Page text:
Press & Media » Wilson Daily


Woman Gets Plenty Of Reading Via Internet Swap

Wilson Daily (Newspaper) - 6/2/2006 by Stephanie Creech
Wilson Daily : Woman Gets Plenty Of Reading Via Internet Swap Mary Bradley was looking for a way to recycle the books she reads when she found the online book trading club, paperbackswap.com.

The club links Bradley with other avid readers from across the country allowing her to order books she wants read. The person Bradley orders the book from pays the postage. When someone orders a book from the list of available titles Bradley posts on the club's Web site, she pays the postage for shipping the book to the person requesting it.

Since joining in November, Bradley has requested and received three to four books a month from other readers in the program and has, according to the Web site, saved about $144, assuming she would have bought the books used instead of new.

Bradley, 28, of Wilson found paperbackswap.com while surfing the Internet looking at book swapping sites. She has listed 45 books that she is willing to trade with her fellow club members. Bradley receives three to five book requests a month, so she is receiving almost the same number of books she sends out each month.

"I try not to get too many at one time because I can't read them all," Bradley said.

She is one of several Wilson area residents who have joined the club since it started about two years ago.

The club was founded by Richard Pickering and Robert Swarthout and is based in Duluth, Ga. The number of book titles readers have listed has grown from 10,000 to more than 425,000 titles since the club started. The more books members trade ,the more opportunities they have to earn free credits for books. When someone joins the club, they are asked to post the titles of at least nine books they are willing to trade. The Web site does say that Pickering and Swarthout plan to eventually charge members annual dues of $10 to $20. But, for now, membership is free.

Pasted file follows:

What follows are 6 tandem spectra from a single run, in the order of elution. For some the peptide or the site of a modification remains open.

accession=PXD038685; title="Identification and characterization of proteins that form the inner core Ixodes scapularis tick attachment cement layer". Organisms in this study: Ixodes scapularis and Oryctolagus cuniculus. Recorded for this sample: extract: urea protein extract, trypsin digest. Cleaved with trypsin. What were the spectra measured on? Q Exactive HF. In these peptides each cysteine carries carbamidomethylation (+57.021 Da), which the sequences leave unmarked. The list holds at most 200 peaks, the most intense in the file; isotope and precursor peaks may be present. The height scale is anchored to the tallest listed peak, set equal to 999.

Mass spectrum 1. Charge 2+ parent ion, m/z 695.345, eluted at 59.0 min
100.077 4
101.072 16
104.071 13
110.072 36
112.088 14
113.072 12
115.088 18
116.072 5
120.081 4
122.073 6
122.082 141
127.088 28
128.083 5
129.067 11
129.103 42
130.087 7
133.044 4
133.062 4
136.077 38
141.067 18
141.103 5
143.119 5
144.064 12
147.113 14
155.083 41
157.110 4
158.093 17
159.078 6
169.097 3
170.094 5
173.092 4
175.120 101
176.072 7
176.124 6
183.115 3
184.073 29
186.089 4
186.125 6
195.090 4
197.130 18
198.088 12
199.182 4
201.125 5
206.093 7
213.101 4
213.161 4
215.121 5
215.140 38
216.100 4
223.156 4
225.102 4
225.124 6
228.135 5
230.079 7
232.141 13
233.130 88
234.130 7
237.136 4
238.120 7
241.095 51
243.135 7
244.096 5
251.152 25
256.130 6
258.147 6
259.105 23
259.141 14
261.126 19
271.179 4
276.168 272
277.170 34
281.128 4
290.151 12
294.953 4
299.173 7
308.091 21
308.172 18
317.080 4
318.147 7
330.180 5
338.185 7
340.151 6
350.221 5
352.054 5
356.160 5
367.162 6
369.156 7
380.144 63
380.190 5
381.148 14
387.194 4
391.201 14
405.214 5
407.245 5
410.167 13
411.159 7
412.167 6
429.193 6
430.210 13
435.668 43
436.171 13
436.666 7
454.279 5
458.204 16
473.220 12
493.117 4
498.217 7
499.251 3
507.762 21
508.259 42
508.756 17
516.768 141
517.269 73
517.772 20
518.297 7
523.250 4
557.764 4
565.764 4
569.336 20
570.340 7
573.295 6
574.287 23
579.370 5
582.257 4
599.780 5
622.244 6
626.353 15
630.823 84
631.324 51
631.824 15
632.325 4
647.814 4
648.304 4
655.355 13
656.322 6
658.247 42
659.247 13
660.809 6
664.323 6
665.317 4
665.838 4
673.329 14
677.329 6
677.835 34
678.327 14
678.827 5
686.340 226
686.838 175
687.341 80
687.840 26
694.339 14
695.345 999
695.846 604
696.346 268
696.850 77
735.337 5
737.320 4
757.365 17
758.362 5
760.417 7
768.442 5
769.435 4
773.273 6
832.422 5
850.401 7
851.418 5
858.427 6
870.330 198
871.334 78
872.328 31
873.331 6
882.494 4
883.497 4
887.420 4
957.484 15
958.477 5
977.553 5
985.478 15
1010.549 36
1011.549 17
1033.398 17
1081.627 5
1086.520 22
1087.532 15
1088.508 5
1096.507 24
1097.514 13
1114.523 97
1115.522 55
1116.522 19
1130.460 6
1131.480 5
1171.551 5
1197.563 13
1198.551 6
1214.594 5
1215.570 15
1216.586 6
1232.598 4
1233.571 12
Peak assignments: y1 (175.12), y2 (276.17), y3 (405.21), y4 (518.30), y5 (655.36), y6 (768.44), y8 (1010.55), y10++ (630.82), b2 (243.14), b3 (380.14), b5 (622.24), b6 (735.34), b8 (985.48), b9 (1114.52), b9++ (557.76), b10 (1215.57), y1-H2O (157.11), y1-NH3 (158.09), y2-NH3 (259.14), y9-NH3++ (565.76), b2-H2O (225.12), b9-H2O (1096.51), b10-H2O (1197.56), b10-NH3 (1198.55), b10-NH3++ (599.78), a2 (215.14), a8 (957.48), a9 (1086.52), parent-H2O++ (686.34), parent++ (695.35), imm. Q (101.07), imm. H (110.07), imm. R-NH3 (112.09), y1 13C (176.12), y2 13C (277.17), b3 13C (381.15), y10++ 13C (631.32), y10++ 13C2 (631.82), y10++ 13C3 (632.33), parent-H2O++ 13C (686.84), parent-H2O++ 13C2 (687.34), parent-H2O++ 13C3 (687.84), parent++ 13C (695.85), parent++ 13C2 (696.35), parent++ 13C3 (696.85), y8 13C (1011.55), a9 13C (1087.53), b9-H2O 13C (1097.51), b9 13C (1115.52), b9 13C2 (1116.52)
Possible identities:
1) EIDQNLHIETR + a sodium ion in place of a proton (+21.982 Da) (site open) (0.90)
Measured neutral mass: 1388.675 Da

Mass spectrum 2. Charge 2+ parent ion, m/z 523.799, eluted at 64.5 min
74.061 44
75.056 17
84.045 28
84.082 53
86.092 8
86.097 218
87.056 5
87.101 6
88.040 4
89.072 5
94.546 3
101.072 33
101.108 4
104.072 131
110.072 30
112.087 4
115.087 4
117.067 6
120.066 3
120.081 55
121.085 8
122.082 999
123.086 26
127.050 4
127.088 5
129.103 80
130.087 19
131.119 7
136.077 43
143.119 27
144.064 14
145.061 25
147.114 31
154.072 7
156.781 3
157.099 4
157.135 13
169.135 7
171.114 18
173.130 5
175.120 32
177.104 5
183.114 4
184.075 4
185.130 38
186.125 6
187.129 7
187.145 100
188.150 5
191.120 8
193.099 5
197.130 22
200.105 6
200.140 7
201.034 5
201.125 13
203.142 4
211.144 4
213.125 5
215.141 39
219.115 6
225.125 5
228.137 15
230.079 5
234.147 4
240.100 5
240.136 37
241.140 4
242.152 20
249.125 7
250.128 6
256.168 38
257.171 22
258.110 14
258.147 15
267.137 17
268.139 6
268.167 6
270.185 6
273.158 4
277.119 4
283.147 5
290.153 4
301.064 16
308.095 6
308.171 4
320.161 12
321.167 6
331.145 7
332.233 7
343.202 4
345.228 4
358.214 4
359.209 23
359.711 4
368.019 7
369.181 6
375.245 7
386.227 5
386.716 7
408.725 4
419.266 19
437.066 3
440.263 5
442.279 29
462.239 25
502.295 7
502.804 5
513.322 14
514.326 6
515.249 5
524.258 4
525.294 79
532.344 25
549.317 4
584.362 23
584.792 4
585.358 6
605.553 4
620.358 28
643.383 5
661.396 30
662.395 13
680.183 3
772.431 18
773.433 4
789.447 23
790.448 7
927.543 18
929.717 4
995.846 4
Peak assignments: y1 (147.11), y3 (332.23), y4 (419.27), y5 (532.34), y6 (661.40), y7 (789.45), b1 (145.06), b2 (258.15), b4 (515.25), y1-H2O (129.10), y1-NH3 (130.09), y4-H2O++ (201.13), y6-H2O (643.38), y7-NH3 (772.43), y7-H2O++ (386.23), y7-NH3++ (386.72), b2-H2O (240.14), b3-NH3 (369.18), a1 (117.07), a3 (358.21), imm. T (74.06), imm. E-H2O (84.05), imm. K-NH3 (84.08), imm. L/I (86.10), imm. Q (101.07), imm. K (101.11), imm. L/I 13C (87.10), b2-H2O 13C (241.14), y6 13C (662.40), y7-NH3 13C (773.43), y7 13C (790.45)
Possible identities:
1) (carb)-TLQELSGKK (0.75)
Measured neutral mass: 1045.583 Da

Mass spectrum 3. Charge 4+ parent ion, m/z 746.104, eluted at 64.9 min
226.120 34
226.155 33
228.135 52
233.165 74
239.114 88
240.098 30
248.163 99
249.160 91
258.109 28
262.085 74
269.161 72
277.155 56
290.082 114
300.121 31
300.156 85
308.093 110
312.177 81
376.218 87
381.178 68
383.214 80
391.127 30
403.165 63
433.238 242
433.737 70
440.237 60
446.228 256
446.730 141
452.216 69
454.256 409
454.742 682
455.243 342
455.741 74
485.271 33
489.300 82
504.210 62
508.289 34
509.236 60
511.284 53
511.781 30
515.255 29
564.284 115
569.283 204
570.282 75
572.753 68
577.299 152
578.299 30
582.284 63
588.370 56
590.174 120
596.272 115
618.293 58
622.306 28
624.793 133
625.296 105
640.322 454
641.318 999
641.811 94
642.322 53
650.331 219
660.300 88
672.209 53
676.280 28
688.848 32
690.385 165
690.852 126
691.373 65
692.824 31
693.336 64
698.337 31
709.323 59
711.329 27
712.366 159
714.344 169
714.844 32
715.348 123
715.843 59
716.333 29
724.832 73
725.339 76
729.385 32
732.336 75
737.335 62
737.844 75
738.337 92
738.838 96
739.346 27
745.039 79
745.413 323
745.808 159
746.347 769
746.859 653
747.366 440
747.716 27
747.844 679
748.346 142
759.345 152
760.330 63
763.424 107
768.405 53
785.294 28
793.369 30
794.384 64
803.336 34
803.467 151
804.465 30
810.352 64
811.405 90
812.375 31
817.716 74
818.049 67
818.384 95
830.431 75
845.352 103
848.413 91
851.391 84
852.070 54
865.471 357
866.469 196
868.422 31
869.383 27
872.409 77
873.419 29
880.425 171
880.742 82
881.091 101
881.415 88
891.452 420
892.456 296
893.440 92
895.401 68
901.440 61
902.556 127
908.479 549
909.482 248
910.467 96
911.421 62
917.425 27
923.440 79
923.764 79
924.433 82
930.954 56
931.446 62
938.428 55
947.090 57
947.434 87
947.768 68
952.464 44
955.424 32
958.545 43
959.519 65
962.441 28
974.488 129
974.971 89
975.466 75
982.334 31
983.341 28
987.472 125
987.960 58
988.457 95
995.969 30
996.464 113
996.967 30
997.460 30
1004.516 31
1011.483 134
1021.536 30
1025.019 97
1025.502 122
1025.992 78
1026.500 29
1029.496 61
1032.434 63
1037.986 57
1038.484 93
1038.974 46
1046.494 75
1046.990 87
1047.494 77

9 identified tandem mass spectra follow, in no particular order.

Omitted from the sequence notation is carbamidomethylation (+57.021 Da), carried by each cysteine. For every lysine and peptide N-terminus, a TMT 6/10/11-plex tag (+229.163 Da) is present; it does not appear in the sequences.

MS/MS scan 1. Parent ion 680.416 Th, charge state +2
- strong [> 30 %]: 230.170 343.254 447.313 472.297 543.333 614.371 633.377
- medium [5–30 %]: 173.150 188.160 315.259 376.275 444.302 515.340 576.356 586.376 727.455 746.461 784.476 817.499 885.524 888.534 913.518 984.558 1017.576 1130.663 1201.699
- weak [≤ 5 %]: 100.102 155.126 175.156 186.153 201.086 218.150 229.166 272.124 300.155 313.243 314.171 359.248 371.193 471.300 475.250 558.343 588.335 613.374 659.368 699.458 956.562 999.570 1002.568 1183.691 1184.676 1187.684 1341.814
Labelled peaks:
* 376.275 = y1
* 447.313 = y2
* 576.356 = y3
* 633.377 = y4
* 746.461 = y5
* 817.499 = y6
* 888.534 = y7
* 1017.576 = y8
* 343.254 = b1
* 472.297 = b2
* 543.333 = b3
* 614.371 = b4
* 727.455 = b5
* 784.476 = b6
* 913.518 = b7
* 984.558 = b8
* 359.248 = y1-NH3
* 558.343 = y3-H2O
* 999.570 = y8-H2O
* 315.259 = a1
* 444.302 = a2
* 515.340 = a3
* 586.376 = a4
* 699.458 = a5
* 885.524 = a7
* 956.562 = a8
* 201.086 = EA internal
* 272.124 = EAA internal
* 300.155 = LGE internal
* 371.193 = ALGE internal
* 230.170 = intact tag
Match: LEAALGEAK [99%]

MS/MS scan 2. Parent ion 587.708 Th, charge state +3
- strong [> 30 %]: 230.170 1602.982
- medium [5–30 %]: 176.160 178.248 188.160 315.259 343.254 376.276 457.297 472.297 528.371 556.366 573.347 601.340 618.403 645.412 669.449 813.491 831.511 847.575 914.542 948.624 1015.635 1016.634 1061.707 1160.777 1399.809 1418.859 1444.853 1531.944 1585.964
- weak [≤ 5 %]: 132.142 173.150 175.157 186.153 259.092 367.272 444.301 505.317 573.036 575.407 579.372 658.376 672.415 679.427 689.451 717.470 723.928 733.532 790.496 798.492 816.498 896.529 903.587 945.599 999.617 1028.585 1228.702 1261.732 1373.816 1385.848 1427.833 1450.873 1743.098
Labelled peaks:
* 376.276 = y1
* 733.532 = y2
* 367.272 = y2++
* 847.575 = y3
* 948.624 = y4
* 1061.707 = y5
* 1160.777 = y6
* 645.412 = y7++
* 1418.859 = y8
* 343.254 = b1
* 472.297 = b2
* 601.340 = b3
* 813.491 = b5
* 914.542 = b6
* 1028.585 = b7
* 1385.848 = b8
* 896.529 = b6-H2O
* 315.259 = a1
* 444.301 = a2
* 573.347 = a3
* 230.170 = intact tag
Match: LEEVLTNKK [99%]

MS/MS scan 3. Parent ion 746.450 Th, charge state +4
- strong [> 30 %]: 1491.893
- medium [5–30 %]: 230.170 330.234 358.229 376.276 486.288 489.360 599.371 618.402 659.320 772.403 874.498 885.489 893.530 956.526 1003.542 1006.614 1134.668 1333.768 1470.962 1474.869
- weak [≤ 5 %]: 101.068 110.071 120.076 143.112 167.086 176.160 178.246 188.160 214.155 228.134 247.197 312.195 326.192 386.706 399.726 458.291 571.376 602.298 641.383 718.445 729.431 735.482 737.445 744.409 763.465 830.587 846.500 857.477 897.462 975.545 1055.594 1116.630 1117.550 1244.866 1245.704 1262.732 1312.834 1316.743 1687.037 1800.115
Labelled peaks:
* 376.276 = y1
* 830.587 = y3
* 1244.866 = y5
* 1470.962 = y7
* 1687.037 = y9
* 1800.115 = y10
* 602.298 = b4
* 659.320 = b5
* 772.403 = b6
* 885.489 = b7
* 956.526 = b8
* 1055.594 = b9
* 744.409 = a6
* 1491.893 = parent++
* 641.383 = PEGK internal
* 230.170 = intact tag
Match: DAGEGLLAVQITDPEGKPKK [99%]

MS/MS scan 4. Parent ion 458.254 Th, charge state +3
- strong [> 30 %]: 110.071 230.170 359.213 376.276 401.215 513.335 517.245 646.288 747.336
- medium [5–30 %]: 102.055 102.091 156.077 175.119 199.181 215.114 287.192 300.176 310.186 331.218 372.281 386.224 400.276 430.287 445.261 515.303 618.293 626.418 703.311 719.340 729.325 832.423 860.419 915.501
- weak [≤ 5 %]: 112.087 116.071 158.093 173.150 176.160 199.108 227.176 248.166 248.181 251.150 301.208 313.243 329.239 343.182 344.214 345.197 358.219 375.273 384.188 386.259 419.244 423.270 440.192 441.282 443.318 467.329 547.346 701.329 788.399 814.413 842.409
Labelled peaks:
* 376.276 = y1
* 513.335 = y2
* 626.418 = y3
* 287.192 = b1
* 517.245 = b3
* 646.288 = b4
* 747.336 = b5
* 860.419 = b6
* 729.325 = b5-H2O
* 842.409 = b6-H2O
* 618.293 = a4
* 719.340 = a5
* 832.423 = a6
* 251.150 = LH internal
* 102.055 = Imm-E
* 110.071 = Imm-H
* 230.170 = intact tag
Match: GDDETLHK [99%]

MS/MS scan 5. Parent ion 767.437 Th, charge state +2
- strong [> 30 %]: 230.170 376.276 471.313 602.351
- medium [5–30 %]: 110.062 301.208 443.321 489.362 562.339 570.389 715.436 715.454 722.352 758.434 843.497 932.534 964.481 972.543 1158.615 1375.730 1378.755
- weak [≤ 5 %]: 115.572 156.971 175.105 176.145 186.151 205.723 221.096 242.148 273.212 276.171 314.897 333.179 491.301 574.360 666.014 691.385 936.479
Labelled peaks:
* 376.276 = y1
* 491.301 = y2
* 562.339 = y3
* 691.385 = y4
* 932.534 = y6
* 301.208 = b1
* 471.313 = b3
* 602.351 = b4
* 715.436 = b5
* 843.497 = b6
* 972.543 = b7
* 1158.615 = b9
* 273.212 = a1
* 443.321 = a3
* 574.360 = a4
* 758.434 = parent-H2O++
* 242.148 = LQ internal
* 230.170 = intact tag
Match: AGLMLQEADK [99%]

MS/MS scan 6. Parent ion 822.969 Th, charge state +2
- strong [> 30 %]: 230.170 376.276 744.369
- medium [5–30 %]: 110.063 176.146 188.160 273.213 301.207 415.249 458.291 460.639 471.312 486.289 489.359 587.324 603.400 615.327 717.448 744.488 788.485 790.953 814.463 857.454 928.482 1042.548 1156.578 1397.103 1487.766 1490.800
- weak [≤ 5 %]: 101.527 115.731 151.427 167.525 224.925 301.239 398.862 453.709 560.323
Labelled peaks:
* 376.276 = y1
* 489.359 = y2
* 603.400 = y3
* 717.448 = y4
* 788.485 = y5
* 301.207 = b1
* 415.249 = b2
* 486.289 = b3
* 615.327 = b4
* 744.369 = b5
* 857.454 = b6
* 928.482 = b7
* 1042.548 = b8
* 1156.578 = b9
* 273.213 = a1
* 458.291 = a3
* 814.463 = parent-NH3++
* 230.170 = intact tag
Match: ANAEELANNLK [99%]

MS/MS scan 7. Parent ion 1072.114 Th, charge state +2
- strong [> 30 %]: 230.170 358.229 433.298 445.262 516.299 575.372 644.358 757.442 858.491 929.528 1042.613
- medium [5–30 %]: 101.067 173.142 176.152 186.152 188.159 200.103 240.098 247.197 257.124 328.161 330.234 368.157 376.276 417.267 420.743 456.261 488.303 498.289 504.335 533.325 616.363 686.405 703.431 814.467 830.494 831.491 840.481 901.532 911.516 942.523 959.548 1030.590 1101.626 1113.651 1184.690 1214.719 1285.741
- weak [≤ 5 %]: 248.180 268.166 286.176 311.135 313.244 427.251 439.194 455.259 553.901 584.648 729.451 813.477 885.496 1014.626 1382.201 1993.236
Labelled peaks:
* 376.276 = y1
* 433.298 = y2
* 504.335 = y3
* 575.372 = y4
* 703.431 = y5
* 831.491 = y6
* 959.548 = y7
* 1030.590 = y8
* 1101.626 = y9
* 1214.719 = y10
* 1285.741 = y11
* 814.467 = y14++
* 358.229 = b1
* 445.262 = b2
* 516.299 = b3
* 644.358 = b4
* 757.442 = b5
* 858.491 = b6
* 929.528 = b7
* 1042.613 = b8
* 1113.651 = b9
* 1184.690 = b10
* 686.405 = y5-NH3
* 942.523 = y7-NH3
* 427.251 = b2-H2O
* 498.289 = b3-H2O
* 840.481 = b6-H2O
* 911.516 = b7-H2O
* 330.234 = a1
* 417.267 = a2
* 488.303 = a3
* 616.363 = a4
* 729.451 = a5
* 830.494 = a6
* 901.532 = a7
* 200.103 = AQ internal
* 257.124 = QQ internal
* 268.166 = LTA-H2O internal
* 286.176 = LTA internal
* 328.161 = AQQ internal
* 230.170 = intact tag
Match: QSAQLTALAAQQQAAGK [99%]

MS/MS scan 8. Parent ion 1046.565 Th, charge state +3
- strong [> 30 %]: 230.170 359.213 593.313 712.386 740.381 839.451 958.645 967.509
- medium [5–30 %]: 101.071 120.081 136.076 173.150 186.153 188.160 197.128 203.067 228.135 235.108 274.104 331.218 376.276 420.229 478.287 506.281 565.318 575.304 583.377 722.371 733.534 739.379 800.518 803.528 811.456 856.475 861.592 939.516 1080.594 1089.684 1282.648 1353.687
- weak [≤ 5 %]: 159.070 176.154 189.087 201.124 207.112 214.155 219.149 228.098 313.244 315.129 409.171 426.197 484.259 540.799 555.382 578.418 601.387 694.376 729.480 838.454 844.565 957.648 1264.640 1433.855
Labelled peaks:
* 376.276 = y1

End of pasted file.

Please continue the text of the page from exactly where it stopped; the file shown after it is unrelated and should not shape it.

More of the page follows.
In a press release, Pickering said he got frustrated with having to pay for the shipping and handling charges connected with buying books from other sources online, so the two decided to create a place where people could trade books.

Bradley hasn't had any trouble with receiving the books she orders. The only drawback is waiting for the other person to send you the requested book.

"But it saves money," Bradley said. "I get them within a week and a half of requesting them. I've never not received a book. I haven't had that happen to me yet. It might, but it hasn't yet."

From the Web site, members can print two sheets of paper to tape around the book and form an envelope of sorts. One page is printed with the name and address of the person requesting the book. It also has an area for attaching postage stamps. All books are mailed at the U.S. Postal Service's media mail rate. The other page contains directions for the person receiving the book to let paperbackswap.com know the book arrived so the person sending the book can receive credit.

Bradley said she can get current best sellers. She likes to read historical fiction and current events. If there is a book Bradley wants but she doesn't find it on any other member's list, she can put the book on her wish list. When the book becomes available, it is automatically sent to her. Bradley compared unexpectedly receiving a book off her wish list to receiving a Christmas gift.

Before joining paperbackswap.com, Bradley used the library and combed yard sales for books.